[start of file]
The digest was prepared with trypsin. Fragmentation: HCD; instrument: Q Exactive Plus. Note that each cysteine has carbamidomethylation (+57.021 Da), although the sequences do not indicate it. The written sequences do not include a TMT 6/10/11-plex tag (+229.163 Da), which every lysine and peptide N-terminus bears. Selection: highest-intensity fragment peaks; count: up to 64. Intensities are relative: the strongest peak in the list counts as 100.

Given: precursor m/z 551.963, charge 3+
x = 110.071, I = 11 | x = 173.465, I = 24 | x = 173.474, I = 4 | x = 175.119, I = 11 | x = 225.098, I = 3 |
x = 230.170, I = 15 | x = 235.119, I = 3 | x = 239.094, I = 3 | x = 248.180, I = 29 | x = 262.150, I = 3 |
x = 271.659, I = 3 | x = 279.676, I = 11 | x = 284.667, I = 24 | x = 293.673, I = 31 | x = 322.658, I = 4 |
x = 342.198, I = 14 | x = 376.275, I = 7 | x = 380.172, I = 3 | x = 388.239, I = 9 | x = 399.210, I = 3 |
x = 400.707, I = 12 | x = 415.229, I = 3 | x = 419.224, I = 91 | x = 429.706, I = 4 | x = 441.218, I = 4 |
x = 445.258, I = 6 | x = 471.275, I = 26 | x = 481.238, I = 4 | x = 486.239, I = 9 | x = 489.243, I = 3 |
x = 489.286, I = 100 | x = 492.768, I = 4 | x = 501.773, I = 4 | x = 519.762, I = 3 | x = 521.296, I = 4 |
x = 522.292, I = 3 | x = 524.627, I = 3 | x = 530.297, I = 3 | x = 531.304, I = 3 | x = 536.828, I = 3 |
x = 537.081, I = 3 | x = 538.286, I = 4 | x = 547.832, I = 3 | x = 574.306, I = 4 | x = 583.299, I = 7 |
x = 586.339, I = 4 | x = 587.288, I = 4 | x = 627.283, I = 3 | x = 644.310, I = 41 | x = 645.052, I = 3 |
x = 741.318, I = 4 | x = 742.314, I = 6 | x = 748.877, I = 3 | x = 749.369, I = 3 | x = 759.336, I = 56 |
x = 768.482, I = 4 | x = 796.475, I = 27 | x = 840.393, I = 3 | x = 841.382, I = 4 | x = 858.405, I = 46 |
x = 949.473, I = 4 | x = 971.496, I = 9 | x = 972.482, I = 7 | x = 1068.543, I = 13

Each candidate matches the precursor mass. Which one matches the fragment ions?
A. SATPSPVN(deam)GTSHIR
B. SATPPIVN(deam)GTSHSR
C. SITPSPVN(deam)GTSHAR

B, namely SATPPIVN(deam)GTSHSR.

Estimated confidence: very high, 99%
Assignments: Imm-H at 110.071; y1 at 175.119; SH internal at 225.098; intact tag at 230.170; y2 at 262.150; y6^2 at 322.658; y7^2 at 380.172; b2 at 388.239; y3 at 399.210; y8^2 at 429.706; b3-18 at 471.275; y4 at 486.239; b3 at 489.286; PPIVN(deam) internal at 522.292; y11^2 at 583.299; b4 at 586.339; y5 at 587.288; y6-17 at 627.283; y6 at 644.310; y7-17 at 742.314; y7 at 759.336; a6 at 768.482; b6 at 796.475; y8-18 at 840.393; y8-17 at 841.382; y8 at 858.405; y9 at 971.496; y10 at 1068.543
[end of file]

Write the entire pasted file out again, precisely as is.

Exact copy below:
The digest was prepared with trypsin. Fragmentation: HCD; instrument: Q Exactive Plus. Note that each cysteine has carbamidomethylation (+57.021 Da), although the sequences do not indicate it. The written sequences do not include a TMT 6/10/11-plex tag (+229.163 Da), which every lysine and peptide N-terminus bears. Selection: highest-intensity fragment peaks; count: up to 64. Intensities are relative: the strongest peak in the list counts as 100.

Given: precursor m/z 551.963, charge 3+
x = 110.071, I = 11 | x = 173.465, I = 24 | x = 173.474, I = 4 | x = 175.119, I = 11 | x = 225.098, I = 3 |
x = 230.170, I = 15 | x = 235.119, I = 3 | x = 239.094, I = 3 | x = 248.180, I = 29 | x = 262.150, I = 3 |
x = 271.659, I = 3 | x = 279.676, I = 11 | x = 284.667, I = 24 | x = 293.673, I = 31 | x = 322.658, I = 4 |
x = 342.198, I = 14 | x = 376.275, I = 7 | x = 380.172, I = 3 | x = 388.239, I = 9 | x = 399.210, I = 3 |
x = 400.707, I = 12 | x = 415.229, I = 3 | x = 419.224, I = 91 | x = 429.706, I = 4 | x = 441.218, I = 4 |
x = 445.258, I = 6 | x = 471.275, I = 26 | x = 481.238, I = 4 | x = 486.239, I = 9 | x = 489.243, I = 3 |
x = 489.286, I = 100 | x = 492.768, I = 4 | x = 501.773, I = 4 | x = 519.762, I = 3 | x = 521.296, I = 4 |
x = 522.292, I = 3 | x = 524.627, I = 3 | x = 530.297, I = 3 | x = 531.304, I = 3 | x = 536.828, I = 3 |
x = 537.081, I = 3 | x = 538.286, I = 4 | x = 547.832, I = 3 | x = 574.306, I = 4 | x = 583.299, I = 7 |
x = 586.339, I = 4 | x = 587.288, I = 4 | x = 627.283, I = 3 | x = 644.310, I = 41 | x = 645.052, I = 3 |
x = 741.318, I = 4 | x = 742.314, I = 6 | x = 748.877, I = 3 | x = 749.369, I = 3 | x = 759.336, I = 56 |
x = 768.482, I = 4 | x = 796.475, I = 27 | x = 840.393, I = 3 | x = 841.382, I = 4 | x = 858.405, I = 46 |
x = 949.473, I = 4 | x = 971.496, I = 9 | x = 972.482, I = 7 | x = 1068.543, I = 13

Each candidate matches the precursor mass. Which one matches the fragment ions?
A. SATPSPVN(deam)GTSHIR
B. SATPPIVN(deam)GTSHSR
C. SITPSPVN(deam)GTSHAR

B, namely SATPPIVN(deam)GTSHSR.

Estimated confidence: very high, 99%
Assignments: Imm-H at 110.071; y1 at 175.119; SH internal at 225.098; intact tag at 230.170; y2 at 262.150; y6^2 at 322.658; y7^2 at 380.172; b2 at 388.239; y3 at 399.210; y8^2 at 429.706; b3-18 at 471.275; y4 at 486.239; b3 at 489.286; PPIVN(deam) internal at 522.292; y11^2 at 583.299; b4 at 586.339; y5 at 587.288; y6-17 at 627.283; y6 at 644.310; y7-17 at 742.314; y7 at 759.336; a6 at 768.482; b6 at 796.475; y8-18 at 840.393; y8-17 at 841.382; y8 at 858.405; y9 at 971.496; y10 at 1068.543